Ali Adams

Plato, a Greek philosopher, is a major figure in the history of rhetoric. He wrote many dialogues and coined many theories, one of which being his theory of a tripartite soul. Plato believed that the soul consisted of three parts, each one corresponding with a particular desire or love: nobility, desire, and wisdom. The part of the soul that is governed by nobility desires order and honor. The part of the soul that is governed by desire is ambitious and will push for doing whatever is wanted, no matter the consequences or obstacles. The third part of the soul is governed by wisdom and intellect, and this is the most complex of the three parts. Wisdom does not necessarily mean intellect as we think of it, like knowing how to solve an algebraic equation or write an essay, but rather knowing how to read people and situations. Wisdom, as Plato believes, means knowing that even though I desire something, I will only go after it if it is ultimately safe and smart to do so.

A fundamental aspect of Plato’s view of rhetoric is that in order to be a successful and effective orator, one must know the soul of each individual person in one’s audience, meaning the orator has to know which of the three parts govern the soul. Knowing if the soul is governed by wisdom, nobility, or desire will help the speaker know how to deliver his/her speech. In one of Plato’s most famous works, Phaedrus, the idea of the tripartite soul is revealed through the only other character besides the title character, Socrates. Phaedrus has just listened to the famous orator Lysias speak about relationships and love and then delivers the speech to Socrates. Socrates, being unimpressed, is persuaded by Phaedrus to give his own speech as a response to Lysias’ speech. Socrates and Phaedrus then discuss love and rhetoric through the dialogue, and in Socrates’ second speech, he gives an analogy of Plato’s soul theory, the myth of the charioteer. Socrates tells Phaedrus, “Of the nature of the soul, though her form be ever a theme of large and more than mortal discourse, let me speak briefly, and in a figure … a pair of winged horses and a charioteer.” Socrates expresses that because a mortal being cannot fathom the complexity of the soul, it must be explained through an analogy. As stated above, the parts of the soul in this analogy/myth are two horses and a charioteer. One horse is well-behaved and obeys the commands of the charioteer, while the other horse disobeys the charioteer and wants to break free from the hold of the charioteer. The obeying horse represents the part of the soul that is governed by nobility, the disorderly horse represents the part of the soul that is governed by desire, and the charioteer represents the part of the soul that is governed by wisdom. In his speech, Socrates explains that the job of the charioteer is to gain control of both horses, and being that the charioteer represents the wisdom-loving part of the soul, he knows how to effectively command both of the horses.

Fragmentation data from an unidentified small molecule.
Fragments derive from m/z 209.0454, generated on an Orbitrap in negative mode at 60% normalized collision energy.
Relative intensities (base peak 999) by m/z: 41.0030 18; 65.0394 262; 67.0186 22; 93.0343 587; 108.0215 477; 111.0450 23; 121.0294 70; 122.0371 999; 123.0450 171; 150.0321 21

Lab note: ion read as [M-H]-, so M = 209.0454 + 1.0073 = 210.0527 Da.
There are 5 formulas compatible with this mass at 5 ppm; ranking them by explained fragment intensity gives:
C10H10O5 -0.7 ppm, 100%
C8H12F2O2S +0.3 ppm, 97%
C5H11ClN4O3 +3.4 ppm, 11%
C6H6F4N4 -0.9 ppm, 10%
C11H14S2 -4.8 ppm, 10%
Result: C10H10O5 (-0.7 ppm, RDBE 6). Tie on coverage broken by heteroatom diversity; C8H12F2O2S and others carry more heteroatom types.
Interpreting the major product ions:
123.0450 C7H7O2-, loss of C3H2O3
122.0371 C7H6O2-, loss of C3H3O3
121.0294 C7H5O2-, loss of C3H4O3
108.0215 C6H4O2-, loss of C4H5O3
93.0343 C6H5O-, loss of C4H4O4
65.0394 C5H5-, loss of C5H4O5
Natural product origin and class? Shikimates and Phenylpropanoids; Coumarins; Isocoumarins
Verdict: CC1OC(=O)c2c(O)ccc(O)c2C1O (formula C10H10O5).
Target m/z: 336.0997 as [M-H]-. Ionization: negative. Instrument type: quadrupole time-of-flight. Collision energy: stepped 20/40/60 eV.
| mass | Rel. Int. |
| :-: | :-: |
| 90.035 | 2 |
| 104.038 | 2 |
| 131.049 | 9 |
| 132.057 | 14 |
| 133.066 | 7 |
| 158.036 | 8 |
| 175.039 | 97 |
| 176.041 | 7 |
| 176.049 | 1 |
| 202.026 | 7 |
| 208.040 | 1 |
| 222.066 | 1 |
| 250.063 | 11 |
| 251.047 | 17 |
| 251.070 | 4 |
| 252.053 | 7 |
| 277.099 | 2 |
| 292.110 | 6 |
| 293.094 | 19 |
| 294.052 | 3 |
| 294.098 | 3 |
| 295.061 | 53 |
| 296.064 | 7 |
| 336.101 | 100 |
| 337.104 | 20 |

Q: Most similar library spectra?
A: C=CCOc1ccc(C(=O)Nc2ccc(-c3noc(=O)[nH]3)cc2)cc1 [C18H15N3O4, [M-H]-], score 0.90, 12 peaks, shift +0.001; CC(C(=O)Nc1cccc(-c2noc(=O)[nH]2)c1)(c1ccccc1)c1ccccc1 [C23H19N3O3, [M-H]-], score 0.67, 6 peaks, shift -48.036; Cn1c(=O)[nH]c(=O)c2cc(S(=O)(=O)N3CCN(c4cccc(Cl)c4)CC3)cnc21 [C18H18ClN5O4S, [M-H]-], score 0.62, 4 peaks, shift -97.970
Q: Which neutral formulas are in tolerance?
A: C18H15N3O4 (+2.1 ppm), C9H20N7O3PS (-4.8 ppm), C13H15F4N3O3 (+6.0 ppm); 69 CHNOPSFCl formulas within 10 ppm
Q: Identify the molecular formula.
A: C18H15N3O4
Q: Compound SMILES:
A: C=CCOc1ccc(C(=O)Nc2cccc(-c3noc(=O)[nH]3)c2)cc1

As an orator, knowing the soul of the person or people you are speaking to is vital to being an effective rhetorician. In his article “Rhetoric and Philosophy in Plato’s Phaedrus,” Daniel Werner states, “And by defining rhetoric as psychagogia, Plato widens the scope even further: any use of words to lead the soul—or, equivalently, to persuade—counts as rhetoric” (24). In order to lead an individual’s soul, the speaker must know the soul of the individual so they know what to say and how to say it in order to move the soul of the individual.

File:Whither are you Going? And Whence have you Come? A Phaedrus Drawing.JPG



  • Plato. Phaedrus. Translated by Benjamin Jowett. The Internet Classics Archive, n.d.
  • Werner, Daniel. “Rhetoric and Philosophy in Plato’s Phaedrus.” Greece and Rome, vol. 57, no. 1, 2010, pp. 21–46.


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